The system starts auto-optimizing. Change management can typically take as low as two weeks or as high as two months.
How much do you rely on simulation?
Kohli: We run a digital twin of the warehouse for months or weeks before a site goes live so optimization doesn’t happen at the cost of operations. The workflow data structures are defined to be extremely extensible. The WMS [warehouse management system] or WES [warehouse execution system] already has a defined structure.
GreyMatter is built on a modern compute platform and can handle eaches and cases. We have one site with 1 million SKUs, but there’s no limitation with basic fungibility.
A customer study found that our software is better. Nobody in supply chain or robotics writes in that language, but it runs Internet routers, telecommunications, stock exchanges, and national health services.
How important is interoperability to you?
Kohli: We do heterogeneous fleets. We are hardware-agnostic. Our software supports it, but it takes time to get optimization right.
One of our oldest sites in Chile has four robots and was built over four years. There are 350 AMRs, three robotic arms placing pallets, and close to 100 intralogistics systems running in manned zones.
It also has one to two miles of conveyors, and 30 elevators in four stories. The elevators are completely automated, and the facility runs GreyMatter at the core. The system runs online order processing and cross-dock operations.
Kohli: We’re growing quite fast, and North America is a core market for us.
Speaking of partnerships, truck unloading is a new frontier for robotics, as seen in GreyOrange’s collaboration with Technica. When will iTLS—Powered by GreyMatter be available?
Kohli: It will be available soon. We’re taking our first site live early next year. When we announce partnerships, vetting technical capabilities will take anywhere from three to nine months before they’re certified.
The solution improves dock efficiency and speed. It makes a very labor-intensive part of the fulfillment process safer for workers by enabling smart robots to complete the manual tasks of loading and unloading.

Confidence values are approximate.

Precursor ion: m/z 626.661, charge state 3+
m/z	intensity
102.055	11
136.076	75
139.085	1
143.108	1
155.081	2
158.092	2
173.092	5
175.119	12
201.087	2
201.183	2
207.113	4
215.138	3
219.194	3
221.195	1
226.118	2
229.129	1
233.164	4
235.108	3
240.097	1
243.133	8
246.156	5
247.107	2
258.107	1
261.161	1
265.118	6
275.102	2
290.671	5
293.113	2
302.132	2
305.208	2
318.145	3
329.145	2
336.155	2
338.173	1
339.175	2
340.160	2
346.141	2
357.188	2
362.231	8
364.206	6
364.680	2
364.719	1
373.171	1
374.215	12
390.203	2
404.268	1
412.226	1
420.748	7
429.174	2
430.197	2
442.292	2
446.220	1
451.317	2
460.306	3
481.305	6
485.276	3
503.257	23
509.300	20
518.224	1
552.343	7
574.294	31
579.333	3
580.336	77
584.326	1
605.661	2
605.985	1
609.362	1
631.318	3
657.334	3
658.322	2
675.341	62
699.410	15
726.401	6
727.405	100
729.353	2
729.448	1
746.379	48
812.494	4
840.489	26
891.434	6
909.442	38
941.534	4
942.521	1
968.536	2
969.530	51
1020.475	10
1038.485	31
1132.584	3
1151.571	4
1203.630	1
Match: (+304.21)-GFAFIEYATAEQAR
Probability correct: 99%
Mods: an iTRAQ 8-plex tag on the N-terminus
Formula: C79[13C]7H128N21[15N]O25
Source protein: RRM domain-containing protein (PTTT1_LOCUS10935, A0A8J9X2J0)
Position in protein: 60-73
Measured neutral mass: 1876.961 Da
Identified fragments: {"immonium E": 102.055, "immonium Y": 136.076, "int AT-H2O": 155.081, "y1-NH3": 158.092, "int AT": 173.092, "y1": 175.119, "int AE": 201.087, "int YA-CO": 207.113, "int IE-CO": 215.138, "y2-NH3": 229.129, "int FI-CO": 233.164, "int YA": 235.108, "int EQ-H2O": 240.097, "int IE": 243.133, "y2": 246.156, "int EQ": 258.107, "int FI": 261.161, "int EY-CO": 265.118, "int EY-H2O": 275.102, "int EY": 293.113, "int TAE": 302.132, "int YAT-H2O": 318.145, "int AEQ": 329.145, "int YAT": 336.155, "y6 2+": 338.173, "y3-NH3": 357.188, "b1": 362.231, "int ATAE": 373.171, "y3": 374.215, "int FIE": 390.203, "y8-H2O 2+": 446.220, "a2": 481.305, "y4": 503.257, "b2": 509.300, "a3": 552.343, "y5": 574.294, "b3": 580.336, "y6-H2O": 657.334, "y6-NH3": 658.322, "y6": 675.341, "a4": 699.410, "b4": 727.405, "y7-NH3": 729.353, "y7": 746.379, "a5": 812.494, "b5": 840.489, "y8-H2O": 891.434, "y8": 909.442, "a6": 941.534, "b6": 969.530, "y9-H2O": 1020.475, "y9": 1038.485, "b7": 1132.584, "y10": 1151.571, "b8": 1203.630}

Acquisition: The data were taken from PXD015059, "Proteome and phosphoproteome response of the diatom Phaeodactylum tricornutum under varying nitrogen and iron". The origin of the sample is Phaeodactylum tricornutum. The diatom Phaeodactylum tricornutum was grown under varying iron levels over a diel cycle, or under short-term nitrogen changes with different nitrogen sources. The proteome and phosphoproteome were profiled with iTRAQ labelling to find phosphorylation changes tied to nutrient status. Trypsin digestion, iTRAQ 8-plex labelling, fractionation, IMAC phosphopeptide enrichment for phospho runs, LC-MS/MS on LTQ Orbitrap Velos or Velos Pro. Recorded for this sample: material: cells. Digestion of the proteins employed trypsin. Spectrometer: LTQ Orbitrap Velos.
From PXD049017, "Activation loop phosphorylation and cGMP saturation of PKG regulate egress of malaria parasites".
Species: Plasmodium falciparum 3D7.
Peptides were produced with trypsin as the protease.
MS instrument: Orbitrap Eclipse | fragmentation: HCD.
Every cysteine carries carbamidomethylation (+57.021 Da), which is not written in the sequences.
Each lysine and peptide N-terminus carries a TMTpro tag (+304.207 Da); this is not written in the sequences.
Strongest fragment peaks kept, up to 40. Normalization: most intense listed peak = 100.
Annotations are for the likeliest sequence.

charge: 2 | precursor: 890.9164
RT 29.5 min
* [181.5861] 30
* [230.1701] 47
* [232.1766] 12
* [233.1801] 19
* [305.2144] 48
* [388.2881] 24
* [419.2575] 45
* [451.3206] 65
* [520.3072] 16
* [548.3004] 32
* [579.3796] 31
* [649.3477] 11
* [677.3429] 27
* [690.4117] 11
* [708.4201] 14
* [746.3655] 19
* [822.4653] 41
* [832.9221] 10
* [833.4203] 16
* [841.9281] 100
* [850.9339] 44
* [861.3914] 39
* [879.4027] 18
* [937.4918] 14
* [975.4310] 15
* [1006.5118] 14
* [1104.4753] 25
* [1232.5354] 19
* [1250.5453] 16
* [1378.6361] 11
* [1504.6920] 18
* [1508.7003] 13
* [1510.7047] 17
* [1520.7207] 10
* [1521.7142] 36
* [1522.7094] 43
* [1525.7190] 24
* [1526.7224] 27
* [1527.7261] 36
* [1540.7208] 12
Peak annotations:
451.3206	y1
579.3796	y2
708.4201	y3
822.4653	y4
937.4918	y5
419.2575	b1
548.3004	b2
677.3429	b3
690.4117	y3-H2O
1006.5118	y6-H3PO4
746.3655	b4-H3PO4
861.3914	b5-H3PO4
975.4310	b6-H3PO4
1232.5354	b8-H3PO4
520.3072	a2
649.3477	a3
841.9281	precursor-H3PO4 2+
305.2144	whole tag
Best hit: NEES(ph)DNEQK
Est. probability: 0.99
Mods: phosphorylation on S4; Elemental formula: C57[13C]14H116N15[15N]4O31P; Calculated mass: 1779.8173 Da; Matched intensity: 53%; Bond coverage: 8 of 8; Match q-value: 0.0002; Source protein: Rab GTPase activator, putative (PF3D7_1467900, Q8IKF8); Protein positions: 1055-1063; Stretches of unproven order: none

Boston Dynamics, Honeywell, and others have been trying to solve this big problem, but their solutions are not yet used at scale by industry. iTLS has gotten ahead. The space still needs maturation, but we’ve had a massive pull from our clients.
Returns processing is another challenge for retail and e-commerce—how does GreyOrange help with that?
Kohli: Usually, returns typically don’t get merged back with the main inventory. A retailer may sell 10 shirts and get five back, but they go to different places [in the facility]. Then it gets new orders, and more come back.
Pulling orders from returns is really expensive because it needs way more processing time. Our average turnaround for inventory is one day, and it’s available to ship and in the same flow—not a different area. GreyMatter manages the workflow, and it’s almost seamless.
Where do you see the next wave of innovations?
Kohli: First, we’re trying to get more and more agents. We’ve innovated in replenishment, managing human operators and nine third-party robots. Customers want more end-to-end solutions—they want robots but can’t adopt bespoke solutions.
Second, because of all the edge cases in omnichannel, we’re looking at how to manage workflows autonomously.
Third, we run really large systems—our average number of robots per site is 200 robots. We want to get more into how to decide what to do with automation, so if 30 out of 40 people show up, the planning software can say, “You need to move forward pickers to packing jobs, or you need to move to putaway people to picking because you’re going to breach your SLA [service-level agreement].”
People started realizing that with analytics, optimization, and AI, we can get average productivity up, which is huge for clients.
Editor’s note: This interview has been edited for clarity and brevity.